Timed/Stylistic Writing: A Tutorial. Version 0.2
There are two parts (not wholly unrelated to one another) to succeeding in timed writing: good logic/flow and good style. Depending on how much time you have to learn and your own style of self-education, you can go about learning these two elements in a variety of ways.
First of all, about style: a certain level of good style is implicit within truly clear writing. If you are using the right words to say what you mean, and the reader is guided along in a journey of understanding as he or she peruses your paper; it comes across as stylistically effective. It does not have to be high-minded and metaphorical, though doing so well can often make a good work even more beautiful.
As to developing style: carefully reading lots of stylistically intense books is an excellent place to start. As painful as they are to endure and to prepare for, challenging reading quizzes really help if you want to quickly gain powerful writing style. Nathaniel Hawthorne’s The Scarlet letter, John Steinbeck’s Grapes of Wrath , F. Scott Fitzgerald’s The Great Gatsby – all of these books will boost your ability to employ advanced, effective vocabulary and powerful grammatical structures. Look up words as you go along — sit next to InstaDefine.com17 (instant dictionary). Or keep a list and use EasyDefine.com18 and look them all up retrospectively. However it is very important to read them in context so you can extrapolate their connotations and other usage details. Make your own vocabulary sentences — have fun with them and attempt to string together lots of complex vocabulary terms in the same sentence, using all correctly in terms of both connotation and denotation. Do this with SAT word lists, again use EasyDefine.com19. Realize the subtle differences in effect that careful diction induces; this takes a certain meticulous artistry. It is just like in computer science when you are attempting to make your program optimal not just in performance but in form — using the best available library functions to achieve every effect, reinventing the wheel as infrequently as possible. Elegance requires fluency which requires research which in turn takes time, but nonetheless this process is natural, not painful. Spend focused minutes finding the right word and right phrasing for every situation (InstaDefine.com, thesaurus.com), constantly bringing yourself to another level. When it’s impossible to continue, go to sleep, look back at it with fresh eyes, read some more books, and realize how you could have made your work better — this willl happen time and time again. It is only very rare that even the most experienced writers have the perfect phrasing the first few times around. And remember, the right word, like the right programming method will float naturally, perfectly in meaning along with the rest of the passage and will optimally carry your paper towards achieving its rhetorical purpose. Artistic fluff that is not appropriate to the audience or distracting to the meaning of the piece is like the silly convolutions in Rococo art: ick. Especially with AP timed writings: keep your goal in mind even as you seek to be half poet as well as half rhetor; as Ferlinghetti tells us, with each word you must “perforce perceive taut truth” even as you seek to catch the “fair eternal form of Beauty” falling through the “empty air of existence.”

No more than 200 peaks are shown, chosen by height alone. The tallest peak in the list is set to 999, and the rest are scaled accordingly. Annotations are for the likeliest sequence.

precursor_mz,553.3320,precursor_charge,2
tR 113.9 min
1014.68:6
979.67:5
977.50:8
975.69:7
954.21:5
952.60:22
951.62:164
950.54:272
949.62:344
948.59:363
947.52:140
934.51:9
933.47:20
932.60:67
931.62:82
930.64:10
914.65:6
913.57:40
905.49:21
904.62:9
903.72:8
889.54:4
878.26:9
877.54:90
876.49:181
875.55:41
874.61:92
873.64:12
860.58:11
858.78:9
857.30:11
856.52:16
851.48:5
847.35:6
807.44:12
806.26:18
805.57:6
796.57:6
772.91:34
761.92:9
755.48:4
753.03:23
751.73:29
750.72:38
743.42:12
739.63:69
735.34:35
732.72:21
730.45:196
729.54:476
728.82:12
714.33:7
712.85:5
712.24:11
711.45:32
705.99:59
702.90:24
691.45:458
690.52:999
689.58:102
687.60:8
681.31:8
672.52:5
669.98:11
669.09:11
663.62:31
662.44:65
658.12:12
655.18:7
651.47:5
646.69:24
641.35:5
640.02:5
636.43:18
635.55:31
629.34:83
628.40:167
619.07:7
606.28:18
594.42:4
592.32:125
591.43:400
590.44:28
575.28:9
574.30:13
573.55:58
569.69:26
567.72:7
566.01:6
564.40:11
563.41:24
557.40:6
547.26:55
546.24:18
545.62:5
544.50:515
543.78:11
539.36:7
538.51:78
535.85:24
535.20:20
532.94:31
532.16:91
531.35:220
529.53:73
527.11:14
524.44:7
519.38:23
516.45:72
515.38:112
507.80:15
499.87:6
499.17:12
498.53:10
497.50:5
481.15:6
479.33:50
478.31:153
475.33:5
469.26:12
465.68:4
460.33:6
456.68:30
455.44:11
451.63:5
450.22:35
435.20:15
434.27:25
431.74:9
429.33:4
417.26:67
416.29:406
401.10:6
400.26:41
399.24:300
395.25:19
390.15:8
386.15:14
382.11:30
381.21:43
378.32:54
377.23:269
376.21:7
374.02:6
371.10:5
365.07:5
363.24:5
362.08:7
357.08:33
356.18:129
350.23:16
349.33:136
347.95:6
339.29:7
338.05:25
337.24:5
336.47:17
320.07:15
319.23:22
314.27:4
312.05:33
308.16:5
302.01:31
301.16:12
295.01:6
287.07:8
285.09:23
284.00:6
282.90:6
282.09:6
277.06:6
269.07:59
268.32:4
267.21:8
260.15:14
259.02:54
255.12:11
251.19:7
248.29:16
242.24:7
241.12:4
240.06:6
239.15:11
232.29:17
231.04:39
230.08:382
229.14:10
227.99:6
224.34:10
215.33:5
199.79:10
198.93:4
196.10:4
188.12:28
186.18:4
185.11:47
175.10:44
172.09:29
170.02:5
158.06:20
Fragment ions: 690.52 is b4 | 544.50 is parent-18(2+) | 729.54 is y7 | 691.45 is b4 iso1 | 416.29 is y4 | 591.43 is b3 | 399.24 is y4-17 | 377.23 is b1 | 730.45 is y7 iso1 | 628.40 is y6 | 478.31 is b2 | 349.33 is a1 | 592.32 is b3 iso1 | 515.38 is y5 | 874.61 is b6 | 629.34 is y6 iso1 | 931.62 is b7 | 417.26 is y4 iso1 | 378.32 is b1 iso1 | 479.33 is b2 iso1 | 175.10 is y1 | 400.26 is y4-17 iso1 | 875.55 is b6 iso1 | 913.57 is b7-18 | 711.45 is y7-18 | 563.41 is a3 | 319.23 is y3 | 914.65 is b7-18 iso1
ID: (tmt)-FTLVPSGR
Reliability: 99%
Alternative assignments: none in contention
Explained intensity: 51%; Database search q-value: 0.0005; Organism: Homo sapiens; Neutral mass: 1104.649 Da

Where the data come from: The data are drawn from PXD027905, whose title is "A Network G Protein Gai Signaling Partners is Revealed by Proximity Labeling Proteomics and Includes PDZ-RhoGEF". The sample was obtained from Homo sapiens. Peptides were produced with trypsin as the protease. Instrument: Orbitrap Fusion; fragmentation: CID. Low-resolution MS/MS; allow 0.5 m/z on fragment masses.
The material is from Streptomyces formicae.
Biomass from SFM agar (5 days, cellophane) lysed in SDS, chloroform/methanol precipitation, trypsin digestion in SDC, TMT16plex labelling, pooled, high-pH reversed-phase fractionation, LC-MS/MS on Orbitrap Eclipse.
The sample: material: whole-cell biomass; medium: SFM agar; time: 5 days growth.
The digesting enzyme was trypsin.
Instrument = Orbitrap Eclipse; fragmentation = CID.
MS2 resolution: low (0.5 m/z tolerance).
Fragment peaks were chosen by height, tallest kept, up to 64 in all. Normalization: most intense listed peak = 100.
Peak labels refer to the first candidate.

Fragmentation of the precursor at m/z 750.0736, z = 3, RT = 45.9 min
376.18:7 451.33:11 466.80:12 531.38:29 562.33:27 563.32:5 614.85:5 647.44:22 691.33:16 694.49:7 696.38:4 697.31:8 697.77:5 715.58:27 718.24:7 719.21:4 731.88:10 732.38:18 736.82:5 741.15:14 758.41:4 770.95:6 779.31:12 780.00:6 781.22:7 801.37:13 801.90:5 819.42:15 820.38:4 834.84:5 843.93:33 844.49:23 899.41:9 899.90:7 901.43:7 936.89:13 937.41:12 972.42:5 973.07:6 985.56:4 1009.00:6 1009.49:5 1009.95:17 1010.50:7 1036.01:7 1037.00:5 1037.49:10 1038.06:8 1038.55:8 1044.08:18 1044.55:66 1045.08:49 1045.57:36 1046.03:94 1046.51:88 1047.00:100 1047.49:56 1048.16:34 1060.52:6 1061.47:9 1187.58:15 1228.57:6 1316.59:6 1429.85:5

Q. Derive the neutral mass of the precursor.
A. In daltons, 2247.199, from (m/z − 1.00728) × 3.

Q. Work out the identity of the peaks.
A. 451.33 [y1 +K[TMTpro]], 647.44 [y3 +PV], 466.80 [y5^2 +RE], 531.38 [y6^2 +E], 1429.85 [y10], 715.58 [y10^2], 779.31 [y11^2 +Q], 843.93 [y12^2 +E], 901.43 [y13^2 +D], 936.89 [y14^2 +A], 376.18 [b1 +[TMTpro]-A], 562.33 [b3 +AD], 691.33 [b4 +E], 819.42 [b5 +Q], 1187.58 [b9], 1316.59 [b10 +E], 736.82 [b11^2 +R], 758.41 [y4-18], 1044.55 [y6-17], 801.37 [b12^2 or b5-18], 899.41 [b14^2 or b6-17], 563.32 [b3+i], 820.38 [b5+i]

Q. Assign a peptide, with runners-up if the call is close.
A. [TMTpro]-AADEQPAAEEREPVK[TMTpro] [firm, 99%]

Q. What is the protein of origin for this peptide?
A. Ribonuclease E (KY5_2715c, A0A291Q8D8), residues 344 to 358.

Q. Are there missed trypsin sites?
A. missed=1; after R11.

Finally, once you have developed this stylistic fluency, it is necessary to learn to enter the “intense writing trance.” Intense does not necessarily mean serious; it means throwing yourself into a labyrinth of meaning and picking your way euphoric step by euphoric step outward towards enlightenment. Your feet move of their own accord like the grand ideas that spontaneously coalesce into emergent meaning as you venture deeper, float higher. I wrote many of my most serious and metaphorically involved works this way, I also wrote one of my most humorous college essays this way. They either come to me after hours or days or weeks of beating at the wrong topic, moving nowhere, or spontaneously as a result of a transcendent or otherwise moving experience I undergo. Suddenly, the idea hits and the first few lines are rough but then the neural clusters begin to fire in time like the muscles of a warmed-up runner and you are off sprinting towards a finish line you cannot yet see. It is then that you know why you write, and conclusions and expansions come without effort:
“Like needlepoint, the meticulous art, I am pulled through and through, looping back upon myself in an embroidery of endless thread; I spin outward in expanding patterns, amplified as my parts reflect from one another. I write to answer the soft hiss and clack of spinning wool, to keep the wheel rolling, to keep the skein and smooth. I write because I am the cloth woven of its own unravelings, circling through the loom to create a changing whole.” ~Ben LaBreche, “Why I Write”
A few techniques that I have found particularly useful include:
-alliteration: excellent for both humor (e.g. “Don’t wallow in wistfulness; instead, seek out and seize opportunities”; or, even better, strung together: “Prone to pun without provocation •Wont to wax poetic without warning”) and for punctuating powerful points (e.g. “perforce perceive taut truth” again)
Good vocabulary is an excellent place to start.
Read (pieces of) Sound and Sense

Tip in developing writing style: memorize well-written speeches – they will shape both your phrasing and your. I personally recommend Lincoln’s Gettysburg address, Roosevelt’s Man in the Arena Speech, the introduction and conclusion of F. Scott Fitzgerald’s The Great Gatsby